It didn't take long for Earhart to live up to her name. While majoring in English at the University of Colorado at Boulder, she began taking flying lessons. "My whole life I'd been getting questions about Amelia Earhart and aviation, so one day I just decided I should take flying lessons," she says. Somehow, word got out that a young Amelia Earhart was learning how to fly, and a local radio station took an interest in her story. The next thing she knew, she was being offered a job as traffic reporter on the ground. One thing led to another, a position opened up for a helicopter reporter, and it seems only natural that Earhart was the one chosen for the position.

She was just 25 years old and already had a résumé most young journalists would envy. This past May, her life took another impressive turn when she landed a job as a helicopter reporter for CBS News in Los Angeles. Now she doesn't just fly over traffic, but wildfires and crime scenes, reporting news to the second largest market in the country. She's also making history: Earhart and her pilot, Chris Kelly, are currently the only all-female helicopter news team in the world.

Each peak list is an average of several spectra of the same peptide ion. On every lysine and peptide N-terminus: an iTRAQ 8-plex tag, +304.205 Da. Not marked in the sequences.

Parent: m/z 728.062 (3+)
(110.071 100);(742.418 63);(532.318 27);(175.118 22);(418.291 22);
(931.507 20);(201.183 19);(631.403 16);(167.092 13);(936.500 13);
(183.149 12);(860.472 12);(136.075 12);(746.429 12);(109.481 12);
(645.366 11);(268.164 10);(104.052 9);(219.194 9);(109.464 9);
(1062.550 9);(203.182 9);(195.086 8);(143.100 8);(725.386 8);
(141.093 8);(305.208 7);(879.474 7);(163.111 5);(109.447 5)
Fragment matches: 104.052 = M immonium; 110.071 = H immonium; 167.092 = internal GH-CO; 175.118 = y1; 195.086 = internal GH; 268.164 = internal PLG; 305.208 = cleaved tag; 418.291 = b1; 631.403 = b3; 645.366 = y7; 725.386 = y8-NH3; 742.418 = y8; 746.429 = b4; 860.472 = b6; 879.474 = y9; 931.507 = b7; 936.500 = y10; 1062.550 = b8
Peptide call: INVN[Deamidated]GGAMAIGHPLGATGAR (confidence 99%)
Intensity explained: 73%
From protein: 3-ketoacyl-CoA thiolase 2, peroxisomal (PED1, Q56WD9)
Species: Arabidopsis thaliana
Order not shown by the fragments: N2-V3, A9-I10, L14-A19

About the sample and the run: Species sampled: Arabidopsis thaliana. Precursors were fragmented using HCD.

Eventually, Earhart hopes to not just report from a helicopter but to be licensed in flying one. She's close to completing those flight lessons she began as a young reporter in Colorado, and getting her helicopter license is the next big step. But Earhart's even greater goal is to retrace her namesake's infamous flight around the world, an idea she's been mulling over since high school. "Retracing Amelia's flight will be a huge endeavor and will take years of planning," she says. "The risks are around us all the time, but with proper planning and a safe aircraft, it would be something that I could go into with confidence."

Earhart says she'd like to complete the trip by the time she's 39—the age her aviator inspiration was when she disappeared.

Why Amelia Earhart could soon inspire women everywhere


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